integrated service delivery system and to provide a framework for  
         leveraging other federal, state, local, and nonprofit resources and  
         partnerships to support in-school and out-of-school youth.  Among  
         other things, the Workforce Innovation and Opportunity Act  
         implements the following:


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              At least 75% of state and local youth funding is required to  
            be used for out-of-school youth;
              While youth councils are no longer required, local workforce  
            development boards are encouraged to designate a standing Youth  
            Committee to contribute the critical youth voice and perspectives  
            to board activities and actions.

              Out-of-school youth are defined as 16 to 24, not attending any  
            school, and meet one of a series economic, social, or education  

              In-school-youth are defined as 14 to 21, attending school, be  
            of low-income and meet one of a slightly different set of  
            economic, social, or education challenges.

              There are five new youth program elements, including financial  
            literacy; entrepreneurship, services that provide local labor  
            market information; activities that help youth transition to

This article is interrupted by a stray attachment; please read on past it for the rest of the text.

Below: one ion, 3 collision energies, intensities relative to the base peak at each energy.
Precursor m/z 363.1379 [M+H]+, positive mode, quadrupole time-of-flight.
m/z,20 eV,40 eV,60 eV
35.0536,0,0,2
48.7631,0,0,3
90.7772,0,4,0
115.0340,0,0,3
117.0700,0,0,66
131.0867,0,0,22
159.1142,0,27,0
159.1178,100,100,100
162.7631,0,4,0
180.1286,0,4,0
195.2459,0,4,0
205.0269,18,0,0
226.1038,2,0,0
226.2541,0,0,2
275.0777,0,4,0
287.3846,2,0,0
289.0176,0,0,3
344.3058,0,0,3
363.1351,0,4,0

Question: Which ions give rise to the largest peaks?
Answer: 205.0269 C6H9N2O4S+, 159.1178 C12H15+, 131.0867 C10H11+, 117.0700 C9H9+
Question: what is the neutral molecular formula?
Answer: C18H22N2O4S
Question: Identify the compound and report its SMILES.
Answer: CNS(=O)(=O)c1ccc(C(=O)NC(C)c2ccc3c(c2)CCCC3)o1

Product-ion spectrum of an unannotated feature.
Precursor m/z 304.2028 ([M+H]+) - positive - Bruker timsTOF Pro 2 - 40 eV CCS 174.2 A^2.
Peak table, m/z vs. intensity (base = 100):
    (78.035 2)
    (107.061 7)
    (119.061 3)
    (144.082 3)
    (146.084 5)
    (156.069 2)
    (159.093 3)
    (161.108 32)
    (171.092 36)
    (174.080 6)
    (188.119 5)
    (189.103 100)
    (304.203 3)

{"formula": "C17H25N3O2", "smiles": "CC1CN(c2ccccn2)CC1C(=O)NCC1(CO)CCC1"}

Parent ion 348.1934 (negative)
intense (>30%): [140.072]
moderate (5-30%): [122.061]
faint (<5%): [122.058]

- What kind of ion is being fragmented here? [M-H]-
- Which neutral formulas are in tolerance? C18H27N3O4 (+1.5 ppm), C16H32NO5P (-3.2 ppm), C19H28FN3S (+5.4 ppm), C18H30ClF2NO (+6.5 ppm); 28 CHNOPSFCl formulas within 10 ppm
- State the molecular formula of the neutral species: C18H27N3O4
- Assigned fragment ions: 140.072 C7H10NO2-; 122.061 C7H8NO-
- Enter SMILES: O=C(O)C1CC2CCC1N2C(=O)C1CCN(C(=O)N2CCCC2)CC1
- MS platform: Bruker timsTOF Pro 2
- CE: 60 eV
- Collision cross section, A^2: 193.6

postsecondary education and training; and education offered  
            concurrently with other workforce preparation activities.

              At least 20% of local youth formula funds are required to be  
            used for work experiences, including summer and year round  
            employment pre-apprenticeship, on-the-job training, or  

         Given the significance of these changes and the broad range of  
         options for implementation, statutory inclusion and public policy  
         debate are appropriate.  Currently, these new federal rules are  
         applicable, but not transparent. 

       1)Workforce Innovation Opportunity Act and California Workforce Board:  
          Enacted in 2014, Workforce Innovation and Opportunity Act provides  
         states with federal funding for job training and employment  
         investment activities and programs, including work incentive and  
         employment training outreach programs.  Distribution of the funds is  
         based on a set formula which includes specified economic and  
         demographic data and flows to the state through three primary  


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         programs:  Adult, Youth, and Dislocated Workers.  

         California's workforce development funding from the U.S. Department  
         of Labor has declined over the years from a high of $630 million in  
         2000-01 to $397 million in 2016-17.   Federal law dictates that 85%  
         of Adult and Youth formula funds, and 60% of Dislocated Worker